PURPOSE: To investigate the impact of the COVID-19 outbreak on the attitudes and practice of Italian oncologists toward breast cancer care and related research activities. METHODS: A 29-question anonymous online survey was sent by e-mail to members of the Italian Association of Medical Oncology and the Italian Breast Cancer Study Group on April 3, 2020. Only medical oncologists (both those in training and specialists) were invited to complete the questionnaire. RESULTS: Out of 165 responding oncologists, 121 (73.3.%) worked in breast units. In the (neo)adjuvant setting, compared with before the emergency, fewer oncologists adopted weekly paclitaxel (68.5% v 93.9%) and a dose-dense schedule for anthracycline-based chemotherapy (43% v 58.8%) during the COVID-19 outbreak. In the metastatic setting, compared with before the emergency, fewer oncologists adopted first-line weekly paclitaxel for HER2-positive disease (41.8% v 53.9%) or CDK4/6 inhibitors for luminal tumors with less-aggressive characteristics (55.8% v 80.0%) during the COVID-19 outbreak. A significant change was also observed in delaying the timing for monitoring therapy with CDK4/6 inhibitors, assessing treatment response with imaging tests, and flushing central venous devices. Clinical research and scientific activities were reduced in 80.3% and 80.1% of respondents previously implicated in these activities, respectively. CONCLUSION: Medical oncologists face many challenges in providing cancer care during the COVID-19 outbreak. Although most of the changes in their attitudes and practice were reasonable responses to the current health care emergency without expected major negative impact on patient outcomes, some potentially alarming signals of undertreatment were observed.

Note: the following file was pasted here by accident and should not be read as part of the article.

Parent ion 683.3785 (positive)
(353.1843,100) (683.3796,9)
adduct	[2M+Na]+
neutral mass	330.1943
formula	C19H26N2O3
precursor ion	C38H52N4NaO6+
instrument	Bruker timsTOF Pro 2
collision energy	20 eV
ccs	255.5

Subject(s)
Breast Neoplasms/therapy , COVID-19/therapy , Pandemics , Telemedicine/trends , Breast/diagnostic imaging , Breast/pathology , Breast Neoplasms/complications , Breast Neoplasms/epidemiology , Breast Neoplasms/virology , COVID-19/complications , COVID-19/epidemiology , COVID-19/virology , Female , Humans , Italy/epidemiology , Medical Oncology/trends , SARS-CoV-2/pathogenicity , Surveys and Questionnaires
16.
Virchows Arch ; 478(3): 471-485, 2021 Mar.
Article in English | MEDLINE | ID: covidwho-807933